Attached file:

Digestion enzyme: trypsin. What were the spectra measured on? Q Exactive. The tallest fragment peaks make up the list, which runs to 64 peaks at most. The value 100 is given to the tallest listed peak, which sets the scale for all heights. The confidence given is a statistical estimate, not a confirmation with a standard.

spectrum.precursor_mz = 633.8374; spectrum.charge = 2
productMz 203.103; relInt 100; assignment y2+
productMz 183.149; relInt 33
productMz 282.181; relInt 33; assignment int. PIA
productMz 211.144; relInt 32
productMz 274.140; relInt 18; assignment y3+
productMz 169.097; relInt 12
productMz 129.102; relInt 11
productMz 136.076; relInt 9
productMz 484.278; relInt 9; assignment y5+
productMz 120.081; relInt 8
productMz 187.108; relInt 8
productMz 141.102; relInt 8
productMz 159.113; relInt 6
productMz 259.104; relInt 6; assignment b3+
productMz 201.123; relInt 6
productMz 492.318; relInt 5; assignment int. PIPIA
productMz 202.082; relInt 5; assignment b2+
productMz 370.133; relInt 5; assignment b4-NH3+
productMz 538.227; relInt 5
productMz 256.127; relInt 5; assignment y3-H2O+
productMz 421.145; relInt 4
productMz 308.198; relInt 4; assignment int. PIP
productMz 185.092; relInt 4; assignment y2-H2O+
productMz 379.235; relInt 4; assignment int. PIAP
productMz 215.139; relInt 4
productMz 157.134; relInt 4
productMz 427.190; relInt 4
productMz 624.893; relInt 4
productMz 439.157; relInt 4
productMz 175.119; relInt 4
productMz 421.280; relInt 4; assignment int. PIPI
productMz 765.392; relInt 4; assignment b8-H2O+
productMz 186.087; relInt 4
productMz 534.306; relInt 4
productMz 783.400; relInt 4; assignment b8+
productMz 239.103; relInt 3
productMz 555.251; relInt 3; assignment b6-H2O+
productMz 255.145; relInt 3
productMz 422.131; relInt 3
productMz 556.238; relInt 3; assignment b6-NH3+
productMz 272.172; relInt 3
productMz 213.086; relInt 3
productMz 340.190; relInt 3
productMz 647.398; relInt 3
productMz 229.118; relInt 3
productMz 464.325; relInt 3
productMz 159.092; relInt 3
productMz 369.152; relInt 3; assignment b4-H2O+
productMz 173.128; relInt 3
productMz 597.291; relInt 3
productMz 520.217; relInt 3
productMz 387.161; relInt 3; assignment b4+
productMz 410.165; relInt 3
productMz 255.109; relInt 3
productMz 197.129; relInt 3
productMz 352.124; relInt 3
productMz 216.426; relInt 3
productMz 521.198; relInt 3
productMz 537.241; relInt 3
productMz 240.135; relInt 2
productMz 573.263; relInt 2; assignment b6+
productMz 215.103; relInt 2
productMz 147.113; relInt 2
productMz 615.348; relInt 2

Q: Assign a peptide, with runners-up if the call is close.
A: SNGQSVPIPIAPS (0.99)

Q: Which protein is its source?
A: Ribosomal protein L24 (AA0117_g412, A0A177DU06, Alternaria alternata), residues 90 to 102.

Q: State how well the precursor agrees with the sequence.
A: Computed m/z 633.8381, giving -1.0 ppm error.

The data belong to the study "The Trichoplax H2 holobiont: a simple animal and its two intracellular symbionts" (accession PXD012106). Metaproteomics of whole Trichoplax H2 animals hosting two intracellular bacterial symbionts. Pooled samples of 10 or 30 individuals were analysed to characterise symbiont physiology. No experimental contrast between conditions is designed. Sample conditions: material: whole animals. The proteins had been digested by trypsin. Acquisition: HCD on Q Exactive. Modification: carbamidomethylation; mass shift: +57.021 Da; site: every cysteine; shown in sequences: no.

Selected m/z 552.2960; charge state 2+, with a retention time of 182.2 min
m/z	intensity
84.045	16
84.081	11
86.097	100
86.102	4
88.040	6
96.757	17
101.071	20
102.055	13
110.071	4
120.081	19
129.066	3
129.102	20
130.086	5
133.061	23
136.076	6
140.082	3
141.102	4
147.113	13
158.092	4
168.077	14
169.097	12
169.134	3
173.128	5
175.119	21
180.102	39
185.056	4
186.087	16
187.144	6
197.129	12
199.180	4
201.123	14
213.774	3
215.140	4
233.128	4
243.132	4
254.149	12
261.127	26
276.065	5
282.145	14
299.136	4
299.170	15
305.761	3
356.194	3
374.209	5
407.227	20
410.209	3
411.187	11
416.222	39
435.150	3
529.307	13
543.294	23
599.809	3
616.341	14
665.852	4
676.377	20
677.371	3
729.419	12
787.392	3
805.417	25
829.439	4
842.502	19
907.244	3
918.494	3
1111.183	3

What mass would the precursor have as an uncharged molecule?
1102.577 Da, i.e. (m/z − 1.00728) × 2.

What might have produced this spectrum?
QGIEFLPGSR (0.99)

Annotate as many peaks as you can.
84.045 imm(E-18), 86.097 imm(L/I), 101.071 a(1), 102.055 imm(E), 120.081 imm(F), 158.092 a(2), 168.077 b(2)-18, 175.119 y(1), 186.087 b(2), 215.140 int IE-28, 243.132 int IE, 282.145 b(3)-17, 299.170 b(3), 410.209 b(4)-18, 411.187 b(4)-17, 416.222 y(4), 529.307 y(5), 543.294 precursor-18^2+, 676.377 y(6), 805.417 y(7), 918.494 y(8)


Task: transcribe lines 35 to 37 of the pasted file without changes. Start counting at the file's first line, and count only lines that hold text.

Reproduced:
productMz 186.087; relInt 4
productMz 534.306; relInt 4
productMz 783.400; relInt 4; assignment b8+